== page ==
“Parliamentary sovereignty rests with the courts:” The Constitutional Foundations of J. G. Diefenbaker’s Canadian Bill of Rights

Title: “Parliamentary sovereignty rests with the courts:” The Constitutional Foundations of J. G. Diefenbaker’s Canadian Bill of Rights
Authors: Birenbaum, Jordan Daniel
Date: 2012
Abstract: The 1980s witnessed a judicial “rights revolution” in Canada characterized by the Supreme Court of Canada striking down both federal and provincial legislation which violated the rights guaranteed by the 1982 Charter of Rights. The lack of a similar judicial “rights revolution” in the wake of the 1960 Canadian Bill of Rights has largely been attributed to the structural difference between the two instruments with the latter – as a “mere” statute of the federal parliament – providing little more than a canon of construction and (unlike the Charter) not empowering the courts to engage in judicial review of legislation. Yet this view contrasts starkly with how the Bill was portrayed by the Diefenbaker government, which argued that it provided for judicial review and would “prevail” over other federal legislation. Many modern scholars have dismissed the idea that the Bill could prevail over other federal statutes as being incompatible with the doctrine of parliamentary sovereignty. That is, a bill of rights could only prevail over legislation if incorporated into the British North America Act. As such, they argue that the Diefenbaker government could not have intended the Bill of Rights to operate as anything more than a canon of construction. However, such a view ignores the turbulence in constitutional thinking on parliamentary sovereignty in the 1930s through 1960s provoked by the Statute of Westminster. This era produced the doctrine of “self-embracing” sovereignty – in contrast to traditional “Dicey” sovereignty – where parliament could limit itself through “ordinary” legislation. The effective author of the Canadian Bill of Rights, Elmer Driedger, was an adherent of this doctrine as well as an advocate of a “purposive” approach to statutory interpretation. Driedger, thus, drafted the Bill based upon the doctrine of self-embracing sovereignty and believed it would enjoy a “purposive” interpretation by the courts, with the Bill designed to be as effective at guaranteeing rights as the Statute of Westminster was at liberating Canada from Imperial legislation.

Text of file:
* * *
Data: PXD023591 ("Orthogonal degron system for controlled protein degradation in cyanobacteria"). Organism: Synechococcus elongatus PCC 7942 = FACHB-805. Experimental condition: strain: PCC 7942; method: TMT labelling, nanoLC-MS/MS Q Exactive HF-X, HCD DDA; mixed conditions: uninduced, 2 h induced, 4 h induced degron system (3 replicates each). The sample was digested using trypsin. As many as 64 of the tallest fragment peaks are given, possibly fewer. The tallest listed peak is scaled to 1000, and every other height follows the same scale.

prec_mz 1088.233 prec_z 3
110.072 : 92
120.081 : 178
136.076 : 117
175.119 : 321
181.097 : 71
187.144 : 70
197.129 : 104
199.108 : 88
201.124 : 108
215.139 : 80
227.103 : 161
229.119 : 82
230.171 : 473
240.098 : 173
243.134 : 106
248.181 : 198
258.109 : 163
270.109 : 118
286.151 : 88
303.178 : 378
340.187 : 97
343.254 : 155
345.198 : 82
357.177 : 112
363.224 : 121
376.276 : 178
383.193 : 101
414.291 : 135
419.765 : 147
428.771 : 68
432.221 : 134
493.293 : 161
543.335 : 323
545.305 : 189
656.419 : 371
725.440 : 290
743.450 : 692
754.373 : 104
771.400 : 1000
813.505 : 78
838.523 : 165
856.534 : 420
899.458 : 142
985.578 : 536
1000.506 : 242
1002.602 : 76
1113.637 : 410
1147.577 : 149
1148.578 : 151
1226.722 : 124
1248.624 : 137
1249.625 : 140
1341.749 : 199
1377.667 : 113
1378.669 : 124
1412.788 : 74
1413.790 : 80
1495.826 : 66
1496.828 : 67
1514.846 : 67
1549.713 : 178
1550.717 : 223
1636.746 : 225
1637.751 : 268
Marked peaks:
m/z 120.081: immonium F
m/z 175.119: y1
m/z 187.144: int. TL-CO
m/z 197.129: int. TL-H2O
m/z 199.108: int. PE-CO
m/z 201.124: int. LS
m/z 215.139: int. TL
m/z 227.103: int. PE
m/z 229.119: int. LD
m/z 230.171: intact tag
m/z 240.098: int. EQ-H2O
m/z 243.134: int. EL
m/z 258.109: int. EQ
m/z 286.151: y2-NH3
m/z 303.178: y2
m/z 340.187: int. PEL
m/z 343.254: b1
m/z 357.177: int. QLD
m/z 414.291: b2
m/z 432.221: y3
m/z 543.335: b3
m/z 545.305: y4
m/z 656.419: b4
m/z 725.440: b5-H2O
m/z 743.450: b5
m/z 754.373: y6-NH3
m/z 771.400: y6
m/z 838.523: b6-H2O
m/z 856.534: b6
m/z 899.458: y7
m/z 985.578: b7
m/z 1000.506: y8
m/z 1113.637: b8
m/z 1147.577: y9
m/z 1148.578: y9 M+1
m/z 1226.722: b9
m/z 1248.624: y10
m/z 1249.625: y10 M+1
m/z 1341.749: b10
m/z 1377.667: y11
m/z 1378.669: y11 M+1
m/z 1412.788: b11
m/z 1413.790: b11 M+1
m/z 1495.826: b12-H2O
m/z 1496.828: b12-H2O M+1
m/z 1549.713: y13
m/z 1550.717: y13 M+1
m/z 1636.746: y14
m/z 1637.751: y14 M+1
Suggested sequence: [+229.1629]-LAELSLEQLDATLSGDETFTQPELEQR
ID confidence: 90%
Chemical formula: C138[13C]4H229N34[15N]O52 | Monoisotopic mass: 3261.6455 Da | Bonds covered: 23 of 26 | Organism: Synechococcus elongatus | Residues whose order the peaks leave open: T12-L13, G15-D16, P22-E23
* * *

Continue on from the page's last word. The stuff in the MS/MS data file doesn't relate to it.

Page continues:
URL: http://hdl.handle.net/10393/20672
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